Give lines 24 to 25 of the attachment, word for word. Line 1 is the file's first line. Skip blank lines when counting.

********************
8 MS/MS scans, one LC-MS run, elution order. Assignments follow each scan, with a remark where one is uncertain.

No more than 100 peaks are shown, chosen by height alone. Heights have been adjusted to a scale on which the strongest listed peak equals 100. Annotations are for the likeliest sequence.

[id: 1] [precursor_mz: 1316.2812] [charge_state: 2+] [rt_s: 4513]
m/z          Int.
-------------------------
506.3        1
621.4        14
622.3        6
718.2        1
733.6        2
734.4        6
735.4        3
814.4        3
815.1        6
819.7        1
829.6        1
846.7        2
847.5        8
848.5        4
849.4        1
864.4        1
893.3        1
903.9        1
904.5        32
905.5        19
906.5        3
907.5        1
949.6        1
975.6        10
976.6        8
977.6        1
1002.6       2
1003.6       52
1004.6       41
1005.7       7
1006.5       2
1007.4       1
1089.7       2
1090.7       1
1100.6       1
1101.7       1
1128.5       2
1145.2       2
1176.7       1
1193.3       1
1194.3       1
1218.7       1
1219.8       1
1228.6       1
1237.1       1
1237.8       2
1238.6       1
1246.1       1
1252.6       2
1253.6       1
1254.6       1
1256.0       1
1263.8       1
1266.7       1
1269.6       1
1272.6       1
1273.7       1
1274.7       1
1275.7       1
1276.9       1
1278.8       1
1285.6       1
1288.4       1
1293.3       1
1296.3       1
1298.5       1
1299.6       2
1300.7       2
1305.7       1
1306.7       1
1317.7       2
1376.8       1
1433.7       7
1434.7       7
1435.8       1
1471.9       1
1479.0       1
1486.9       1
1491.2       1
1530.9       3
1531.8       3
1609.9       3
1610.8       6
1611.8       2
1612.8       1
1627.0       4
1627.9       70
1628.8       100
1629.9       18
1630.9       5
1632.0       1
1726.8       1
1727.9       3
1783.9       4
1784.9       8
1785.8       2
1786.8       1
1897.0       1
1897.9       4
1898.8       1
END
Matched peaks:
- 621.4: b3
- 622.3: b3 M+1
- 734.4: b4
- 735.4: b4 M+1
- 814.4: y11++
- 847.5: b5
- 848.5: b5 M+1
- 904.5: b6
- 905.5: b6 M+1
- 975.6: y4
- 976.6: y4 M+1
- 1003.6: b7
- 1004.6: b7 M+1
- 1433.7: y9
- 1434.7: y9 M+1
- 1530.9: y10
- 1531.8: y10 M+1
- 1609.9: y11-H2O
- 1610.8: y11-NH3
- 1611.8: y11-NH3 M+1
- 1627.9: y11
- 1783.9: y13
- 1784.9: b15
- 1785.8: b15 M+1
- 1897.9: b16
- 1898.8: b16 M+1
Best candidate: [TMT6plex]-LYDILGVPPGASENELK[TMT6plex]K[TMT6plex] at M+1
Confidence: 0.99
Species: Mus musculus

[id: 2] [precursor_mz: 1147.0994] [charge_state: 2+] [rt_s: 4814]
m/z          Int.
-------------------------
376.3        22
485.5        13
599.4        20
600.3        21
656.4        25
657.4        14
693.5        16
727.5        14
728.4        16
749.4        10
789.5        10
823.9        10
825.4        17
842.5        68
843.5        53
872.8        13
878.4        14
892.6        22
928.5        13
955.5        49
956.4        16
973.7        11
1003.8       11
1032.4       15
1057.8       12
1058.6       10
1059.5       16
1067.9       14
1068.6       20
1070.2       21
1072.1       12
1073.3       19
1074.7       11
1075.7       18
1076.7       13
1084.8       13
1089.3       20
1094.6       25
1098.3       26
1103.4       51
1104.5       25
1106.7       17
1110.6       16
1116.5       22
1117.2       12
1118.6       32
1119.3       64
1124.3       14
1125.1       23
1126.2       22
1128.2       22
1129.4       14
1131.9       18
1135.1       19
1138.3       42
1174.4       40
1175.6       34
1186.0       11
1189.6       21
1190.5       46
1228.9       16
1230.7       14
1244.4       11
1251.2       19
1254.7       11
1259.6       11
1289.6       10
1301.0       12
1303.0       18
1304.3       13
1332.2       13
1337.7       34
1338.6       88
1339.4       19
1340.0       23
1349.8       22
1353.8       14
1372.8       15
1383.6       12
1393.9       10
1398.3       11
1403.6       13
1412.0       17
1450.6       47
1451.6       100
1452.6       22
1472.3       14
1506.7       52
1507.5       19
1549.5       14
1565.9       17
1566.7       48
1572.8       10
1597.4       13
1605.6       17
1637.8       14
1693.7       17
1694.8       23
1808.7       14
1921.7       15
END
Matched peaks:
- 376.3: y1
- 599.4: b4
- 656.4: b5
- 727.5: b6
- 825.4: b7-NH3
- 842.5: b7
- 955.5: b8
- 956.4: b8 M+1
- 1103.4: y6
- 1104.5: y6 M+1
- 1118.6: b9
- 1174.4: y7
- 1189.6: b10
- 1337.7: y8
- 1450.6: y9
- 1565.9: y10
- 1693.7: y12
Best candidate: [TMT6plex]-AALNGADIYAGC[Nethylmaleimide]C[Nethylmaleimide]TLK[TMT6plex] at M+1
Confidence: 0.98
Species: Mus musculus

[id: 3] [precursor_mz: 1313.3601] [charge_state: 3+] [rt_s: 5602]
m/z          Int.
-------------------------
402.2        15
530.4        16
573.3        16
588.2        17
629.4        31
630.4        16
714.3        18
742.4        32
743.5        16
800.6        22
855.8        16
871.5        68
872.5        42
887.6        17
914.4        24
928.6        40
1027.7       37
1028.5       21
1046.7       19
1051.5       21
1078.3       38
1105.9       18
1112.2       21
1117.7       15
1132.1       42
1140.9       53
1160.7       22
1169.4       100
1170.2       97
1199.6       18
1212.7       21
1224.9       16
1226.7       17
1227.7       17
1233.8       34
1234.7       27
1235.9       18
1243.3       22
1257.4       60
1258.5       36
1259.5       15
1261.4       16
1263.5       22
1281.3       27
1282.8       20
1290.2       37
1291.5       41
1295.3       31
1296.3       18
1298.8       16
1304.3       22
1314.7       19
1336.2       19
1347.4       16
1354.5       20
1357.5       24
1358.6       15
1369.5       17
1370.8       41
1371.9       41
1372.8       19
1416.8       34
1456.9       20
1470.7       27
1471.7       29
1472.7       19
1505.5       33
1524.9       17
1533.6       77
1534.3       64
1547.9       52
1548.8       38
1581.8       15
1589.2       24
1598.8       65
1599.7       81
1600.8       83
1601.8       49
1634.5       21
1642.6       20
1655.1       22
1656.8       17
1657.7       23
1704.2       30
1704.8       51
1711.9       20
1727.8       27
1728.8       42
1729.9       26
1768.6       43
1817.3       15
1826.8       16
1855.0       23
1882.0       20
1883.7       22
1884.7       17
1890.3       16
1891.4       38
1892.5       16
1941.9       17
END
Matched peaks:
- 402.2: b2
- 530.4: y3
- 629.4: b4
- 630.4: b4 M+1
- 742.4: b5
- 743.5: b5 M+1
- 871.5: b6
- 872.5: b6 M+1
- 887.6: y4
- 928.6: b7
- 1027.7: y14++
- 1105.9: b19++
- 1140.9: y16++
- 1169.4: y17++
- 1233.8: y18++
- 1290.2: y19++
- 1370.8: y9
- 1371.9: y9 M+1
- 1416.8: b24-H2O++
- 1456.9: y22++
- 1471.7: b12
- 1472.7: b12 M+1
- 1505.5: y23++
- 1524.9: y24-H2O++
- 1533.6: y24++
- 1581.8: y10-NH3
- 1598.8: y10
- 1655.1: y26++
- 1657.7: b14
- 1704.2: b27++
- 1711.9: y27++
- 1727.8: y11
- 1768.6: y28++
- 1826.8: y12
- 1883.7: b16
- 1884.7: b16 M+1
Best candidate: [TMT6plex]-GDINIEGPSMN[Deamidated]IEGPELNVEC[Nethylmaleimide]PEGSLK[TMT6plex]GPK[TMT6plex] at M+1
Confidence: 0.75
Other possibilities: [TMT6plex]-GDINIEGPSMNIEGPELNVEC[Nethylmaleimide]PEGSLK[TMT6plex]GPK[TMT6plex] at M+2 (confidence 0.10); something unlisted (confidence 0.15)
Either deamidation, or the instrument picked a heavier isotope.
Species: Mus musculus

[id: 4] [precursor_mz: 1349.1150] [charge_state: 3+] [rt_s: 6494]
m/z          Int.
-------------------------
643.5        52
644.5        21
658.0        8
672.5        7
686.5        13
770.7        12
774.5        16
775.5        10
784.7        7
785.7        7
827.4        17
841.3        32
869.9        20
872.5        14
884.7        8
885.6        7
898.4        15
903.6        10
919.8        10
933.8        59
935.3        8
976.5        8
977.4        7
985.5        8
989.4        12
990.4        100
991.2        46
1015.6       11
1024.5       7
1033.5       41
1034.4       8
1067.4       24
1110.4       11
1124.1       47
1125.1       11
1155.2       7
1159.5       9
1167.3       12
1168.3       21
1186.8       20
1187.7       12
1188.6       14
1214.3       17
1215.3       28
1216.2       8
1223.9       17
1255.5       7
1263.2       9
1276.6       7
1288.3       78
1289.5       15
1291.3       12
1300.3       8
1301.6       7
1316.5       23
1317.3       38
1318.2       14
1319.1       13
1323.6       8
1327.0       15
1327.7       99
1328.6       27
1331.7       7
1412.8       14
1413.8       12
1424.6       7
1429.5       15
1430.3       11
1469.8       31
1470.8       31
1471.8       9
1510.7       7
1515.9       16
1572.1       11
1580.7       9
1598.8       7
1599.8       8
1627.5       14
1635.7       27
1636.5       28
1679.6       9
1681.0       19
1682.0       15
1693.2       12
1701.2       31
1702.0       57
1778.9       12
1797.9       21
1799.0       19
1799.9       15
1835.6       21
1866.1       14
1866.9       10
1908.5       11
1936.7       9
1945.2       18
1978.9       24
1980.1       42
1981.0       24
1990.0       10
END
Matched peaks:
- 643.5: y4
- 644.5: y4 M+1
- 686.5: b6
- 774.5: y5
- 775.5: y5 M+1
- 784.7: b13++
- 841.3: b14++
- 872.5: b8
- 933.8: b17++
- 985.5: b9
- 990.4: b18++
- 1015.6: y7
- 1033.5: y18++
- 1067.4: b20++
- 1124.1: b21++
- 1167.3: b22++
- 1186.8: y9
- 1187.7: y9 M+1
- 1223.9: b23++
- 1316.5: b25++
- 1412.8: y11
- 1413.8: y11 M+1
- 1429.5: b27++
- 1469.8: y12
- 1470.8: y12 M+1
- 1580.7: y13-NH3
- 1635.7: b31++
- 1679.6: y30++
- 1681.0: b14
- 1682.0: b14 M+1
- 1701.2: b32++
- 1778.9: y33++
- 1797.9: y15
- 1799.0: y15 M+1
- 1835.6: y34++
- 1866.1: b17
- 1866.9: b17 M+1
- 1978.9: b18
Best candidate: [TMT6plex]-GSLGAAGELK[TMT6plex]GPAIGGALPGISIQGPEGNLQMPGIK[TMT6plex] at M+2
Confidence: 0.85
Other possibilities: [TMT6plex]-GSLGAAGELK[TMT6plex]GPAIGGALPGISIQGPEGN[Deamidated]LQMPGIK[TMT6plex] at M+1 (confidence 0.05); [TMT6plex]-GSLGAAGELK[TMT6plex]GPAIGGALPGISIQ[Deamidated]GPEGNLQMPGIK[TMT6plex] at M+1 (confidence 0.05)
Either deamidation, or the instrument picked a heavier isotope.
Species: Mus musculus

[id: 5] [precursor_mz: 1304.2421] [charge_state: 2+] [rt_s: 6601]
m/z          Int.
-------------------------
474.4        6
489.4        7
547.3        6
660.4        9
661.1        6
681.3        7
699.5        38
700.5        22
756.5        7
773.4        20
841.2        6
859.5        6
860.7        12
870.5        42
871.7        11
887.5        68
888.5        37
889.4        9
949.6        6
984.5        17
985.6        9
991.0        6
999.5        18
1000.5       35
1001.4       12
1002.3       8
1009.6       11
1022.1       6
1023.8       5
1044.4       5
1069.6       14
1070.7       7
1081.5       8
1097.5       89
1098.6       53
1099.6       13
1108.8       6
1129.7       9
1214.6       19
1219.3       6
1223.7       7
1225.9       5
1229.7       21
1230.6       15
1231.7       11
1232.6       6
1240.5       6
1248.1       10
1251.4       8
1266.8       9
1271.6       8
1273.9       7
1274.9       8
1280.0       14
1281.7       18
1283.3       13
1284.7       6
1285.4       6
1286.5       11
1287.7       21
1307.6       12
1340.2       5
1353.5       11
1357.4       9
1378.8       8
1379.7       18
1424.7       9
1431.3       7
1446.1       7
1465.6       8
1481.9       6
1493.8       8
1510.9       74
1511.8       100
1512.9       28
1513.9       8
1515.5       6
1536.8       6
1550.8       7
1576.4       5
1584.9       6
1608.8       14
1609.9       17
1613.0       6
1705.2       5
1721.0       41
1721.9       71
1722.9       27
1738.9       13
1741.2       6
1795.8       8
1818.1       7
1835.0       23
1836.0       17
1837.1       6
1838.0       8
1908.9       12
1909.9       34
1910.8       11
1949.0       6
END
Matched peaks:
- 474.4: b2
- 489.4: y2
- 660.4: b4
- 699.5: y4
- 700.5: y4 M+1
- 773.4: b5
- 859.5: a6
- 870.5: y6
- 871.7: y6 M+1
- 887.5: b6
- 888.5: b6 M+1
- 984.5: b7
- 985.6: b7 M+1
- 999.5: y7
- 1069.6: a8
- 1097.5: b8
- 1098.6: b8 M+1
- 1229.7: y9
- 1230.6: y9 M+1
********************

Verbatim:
904.5        32
905.5        19